Here, then, are five tips to help you make sense of the next report that lands on your desk or arrives via email.

You’ll have to read the Ensia story to learn more but the key word to remember is context. The best corporate reports put their data in context, by comparing it with prior years or previous goals or industry peers or even the needs of the earth. Few reports meet this standard, alas.

Thanks to Steve Lydenberg and Bill Baue for their help with this story.

Illustration courtesy of Ensia

Are your investments tied to genocide?

SP1119147That’s a refugee camp in Sudan. If you are an investor in mutual funds, it’s possible–perhaps even likely–that you own a small share of one of a number of foreign oil companies that are doing business with the government of Sudan, and thereby helping to finance a genocidal, outlaw government that is directly and indirectly responsible for the deaths of millions of people, and the displacement of many more.

I’m returning to the subject of “genocide-free” investing with a column this week at Guardian Sustainable Business, about the puzzling and troubling refusal of a mutual fund managed by ING US to even consider divesting in holdings in foreign oil companies that do business in Sudan. US oil companies are prohibited by law from operating there, but US-based mutual funds are free to invest in Chinese, Indian and Malaysian oil companies that help finance the Sudanese authorities.

Despite the best efforts of an advocacy group called Investors Against Genocide, big US mutual fund companies including Fidelity, Vanguard, JP Morgan Chase and Franklin Templeton continue to invest those foreign oil companies. It’s not because they are unaware of the issue. I’ve covered the topic of “genocide-free” investing since 2007, beginning with a story for Fortune.com headlined Fidelity’s Sudan Problem, and followed a few months later by another called Warren Buffett and Darfur. By then, Harvard, Yale and Stanford had divested their holdings in PetroChina and Sinopec, demonstrating that divestment is both possible and practical. In 2009, as an investor in mutual funds managed by Fidelity and Vanguard, I voted for divestment (and blogged about it here).

A few mutual fund companies–notably T. Rowe Price and TIAA-CREF–have agreed to purge their holdings of the Asian oil companies, but most have resisted. Among the most egregious is ING US, whose own shareholders voted for divestment. If nothing else, this is a reminder that we’re a long way from achieving “shareholder democracy” in corporate America.

Here’s how my story for Guardian Sustainable Business begins:

Call me old school but, in my view, companies should be accountable to their owners.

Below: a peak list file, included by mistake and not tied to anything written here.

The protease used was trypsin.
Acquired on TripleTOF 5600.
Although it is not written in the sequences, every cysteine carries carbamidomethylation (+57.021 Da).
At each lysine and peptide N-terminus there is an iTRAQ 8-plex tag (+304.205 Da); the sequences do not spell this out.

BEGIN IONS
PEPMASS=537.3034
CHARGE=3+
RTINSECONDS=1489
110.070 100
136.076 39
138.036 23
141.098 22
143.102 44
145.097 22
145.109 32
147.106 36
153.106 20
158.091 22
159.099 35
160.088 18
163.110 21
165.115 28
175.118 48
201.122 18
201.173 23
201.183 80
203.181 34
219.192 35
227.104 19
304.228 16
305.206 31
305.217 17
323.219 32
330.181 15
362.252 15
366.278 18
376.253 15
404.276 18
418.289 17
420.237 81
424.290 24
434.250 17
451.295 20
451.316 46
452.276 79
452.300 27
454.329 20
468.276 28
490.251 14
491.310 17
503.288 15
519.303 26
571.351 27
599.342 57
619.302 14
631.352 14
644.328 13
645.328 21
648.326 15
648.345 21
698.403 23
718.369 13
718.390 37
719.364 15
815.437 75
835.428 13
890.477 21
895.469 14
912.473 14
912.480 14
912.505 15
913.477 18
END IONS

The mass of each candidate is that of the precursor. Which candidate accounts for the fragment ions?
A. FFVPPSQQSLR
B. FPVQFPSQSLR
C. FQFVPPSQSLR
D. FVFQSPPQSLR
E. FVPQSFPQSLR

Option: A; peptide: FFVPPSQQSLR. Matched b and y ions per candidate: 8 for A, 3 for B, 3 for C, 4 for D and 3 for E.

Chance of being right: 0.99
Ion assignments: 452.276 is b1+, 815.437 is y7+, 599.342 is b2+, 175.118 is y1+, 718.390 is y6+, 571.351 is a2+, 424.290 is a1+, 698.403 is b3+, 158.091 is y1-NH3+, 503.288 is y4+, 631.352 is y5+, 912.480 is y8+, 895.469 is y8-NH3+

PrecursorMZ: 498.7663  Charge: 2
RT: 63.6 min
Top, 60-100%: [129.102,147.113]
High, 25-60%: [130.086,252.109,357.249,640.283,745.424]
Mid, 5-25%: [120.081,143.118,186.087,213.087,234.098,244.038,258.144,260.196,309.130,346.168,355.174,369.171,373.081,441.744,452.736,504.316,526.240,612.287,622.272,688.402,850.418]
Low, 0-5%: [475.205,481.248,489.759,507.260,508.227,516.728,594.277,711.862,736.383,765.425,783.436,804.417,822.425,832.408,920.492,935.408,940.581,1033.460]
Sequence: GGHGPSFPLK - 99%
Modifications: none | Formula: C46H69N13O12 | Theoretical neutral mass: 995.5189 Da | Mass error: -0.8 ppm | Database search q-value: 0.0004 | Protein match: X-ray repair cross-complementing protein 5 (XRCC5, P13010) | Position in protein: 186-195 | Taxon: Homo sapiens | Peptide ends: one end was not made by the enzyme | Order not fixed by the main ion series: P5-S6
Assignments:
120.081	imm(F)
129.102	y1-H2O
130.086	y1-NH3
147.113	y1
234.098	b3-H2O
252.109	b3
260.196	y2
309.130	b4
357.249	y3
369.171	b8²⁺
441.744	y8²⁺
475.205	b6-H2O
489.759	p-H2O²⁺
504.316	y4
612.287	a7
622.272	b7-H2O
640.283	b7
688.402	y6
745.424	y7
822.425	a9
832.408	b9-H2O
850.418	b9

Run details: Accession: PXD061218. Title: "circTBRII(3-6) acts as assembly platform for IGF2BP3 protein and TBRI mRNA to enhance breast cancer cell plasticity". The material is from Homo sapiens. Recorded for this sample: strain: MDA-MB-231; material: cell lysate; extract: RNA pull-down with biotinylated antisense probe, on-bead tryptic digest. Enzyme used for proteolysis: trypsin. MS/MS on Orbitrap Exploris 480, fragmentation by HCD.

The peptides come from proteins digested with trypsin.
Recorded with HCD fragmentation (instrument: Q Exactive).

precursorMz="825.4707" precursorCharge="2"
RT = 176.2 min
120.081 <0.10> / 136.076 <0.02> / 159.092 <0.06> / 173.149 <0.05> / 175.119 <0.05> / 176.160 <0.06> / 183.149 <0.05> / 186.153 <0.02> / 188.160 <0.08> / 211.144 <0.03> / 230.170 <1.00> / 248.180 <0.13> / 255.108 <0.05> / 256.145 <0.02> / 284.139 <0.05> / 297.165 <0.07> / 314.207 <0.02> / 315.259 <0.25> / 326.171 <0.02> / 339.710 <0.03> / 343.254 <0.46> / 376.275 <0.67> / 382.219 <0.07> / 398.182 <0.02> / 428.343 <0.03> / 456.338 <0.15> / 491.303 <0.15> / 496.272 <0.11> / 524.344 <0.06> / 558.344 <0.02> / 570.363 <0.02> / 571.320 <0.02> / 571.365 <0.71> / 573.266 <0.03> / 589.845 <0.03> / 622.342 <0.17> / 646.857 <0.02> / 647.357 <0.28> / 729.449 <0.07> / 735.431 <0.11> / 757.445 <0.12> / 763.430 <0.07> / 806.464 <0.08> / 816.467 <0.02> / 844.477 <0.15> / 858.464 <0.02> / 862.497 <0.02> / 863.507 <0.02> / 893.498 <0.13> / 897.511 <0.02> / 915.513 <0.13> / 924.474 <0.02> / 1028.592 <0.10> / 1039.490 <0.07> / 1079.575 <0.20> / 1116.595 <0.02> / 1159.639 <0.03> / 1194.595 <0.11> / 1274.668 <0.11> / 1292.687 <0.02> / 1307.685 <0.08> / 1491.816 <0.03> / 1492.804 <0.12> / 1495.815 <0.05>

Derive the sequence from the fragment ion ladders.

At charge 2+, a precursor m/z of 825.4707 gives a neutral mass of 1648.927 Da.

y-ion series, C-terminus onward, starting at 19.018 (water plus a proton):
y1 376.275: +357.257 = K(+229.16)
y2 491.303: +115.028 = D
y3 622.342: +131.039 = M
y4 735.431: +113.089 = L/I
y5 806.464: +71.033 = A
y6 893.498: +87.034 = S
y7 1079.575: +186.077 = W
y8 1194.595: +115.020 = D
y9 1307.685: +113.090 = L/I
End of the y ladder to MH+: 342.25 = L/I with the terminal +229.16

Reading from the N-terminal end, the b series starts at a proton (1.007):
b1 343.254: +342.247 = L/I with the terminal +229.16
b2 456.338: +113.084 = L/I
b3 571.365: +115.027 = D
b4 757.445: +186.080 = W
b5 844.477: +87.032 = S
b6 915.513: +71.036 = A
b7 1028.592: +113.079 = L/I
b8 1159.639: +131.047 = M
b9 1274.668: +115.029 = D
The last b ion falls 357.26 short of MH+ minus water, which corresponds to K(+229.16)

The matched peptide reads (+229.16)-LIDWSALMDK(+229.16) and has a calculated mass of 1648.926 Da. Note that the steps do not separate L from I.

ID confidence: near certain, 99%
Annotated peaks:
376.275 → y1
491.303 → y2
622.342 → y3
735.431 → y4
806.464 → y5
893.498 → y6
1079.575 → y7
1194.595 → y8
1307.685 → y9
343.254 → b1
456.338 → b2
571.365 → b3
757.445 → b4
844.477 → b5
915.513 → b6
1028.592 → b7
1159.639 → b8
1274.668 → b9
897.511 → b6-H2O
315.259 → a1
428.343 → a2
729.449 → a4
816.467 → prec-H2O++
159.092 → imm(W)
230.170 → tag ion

They should also try to stay away from repressive governments like the one in Sudan, where millions of people have been killed in a long-running genocide.

So when, as part of a campaign to stop the flow of money to Sudan, investors voted to ask a mutual fund managed by ING US to sell its holdings in companies that “contribute to genocide or crimes against humanity,” you’d think that ING US would comply.

It has not.

You can read the rest here.

To put this in perspective: It has been more than 15 years since the U.S. imposed sanctions on Sudan, and nine years since the killings in Darfur were declared to be a genocide by the U.S. Congress. Yet financial institutions are still investing in the worst companies funding the genocide.

It’s another reason, not that we need one, why so much of Wall Street is rightly held in such low esteem by so many Americans.

My beef with B Corps

logoThere’s lot to like about the fast-growing B Corps movement, and one thing to dislike, as I explain in my latest column for Guardian Sustainable Business US.

If you’re reading this blog, you are probably aware of B Corps. The idea takes a bit of explaining. B Corps are businesses that are certified by a nonprofit organization called B Lab to meet what its backers call “rigorous standards of social and environmental performance, accountability, and transparency.” These businesses win certification much in the way that buildings are certified to have meet LEED environmental standards by the nonprofit U.S. Green Building Council; they have to complete an assessment of their performance, provide documentation and be open a review from B Lab, as the group explains here.

But the term B Corps is also used to describe “benefit corporations,” a corporate legal structure that has been set up by legislation that has now been passed by 20 states, including, most recently, Delaware. Benefit corporations need not be certified by B Lab, although many are.

It’s unavoidably confusing, but my beef with B Corps is simple.

The voluntary certification system makes sense to me, for reasons that I explain in the story–it’s a way to signal employees, customers and investors that a B Corps aims to do better than conventional companies. Most B Corps are small and privately held. Among the best known are Patagonia and Ben & Jerry’s, which is a unit of a conventional C Corps, Unilever.

The legal “benefit corporation” purportedly gives companies more freedom to serve society as a whole than conventional corporations have. I’m skeptical about this claim, to say the least, and I worry that it could be counterproductive–because it implies that conventional companies, which make up the bulk of the global economy, need to pursue profits, at the expense of broader social and environmental goals. This seems wrong on the face of it. After all, if Ben & Jerry’s can be certified as a “good” B Corps, doesn’t that mean that its parent company, Unilever, can be “good” too?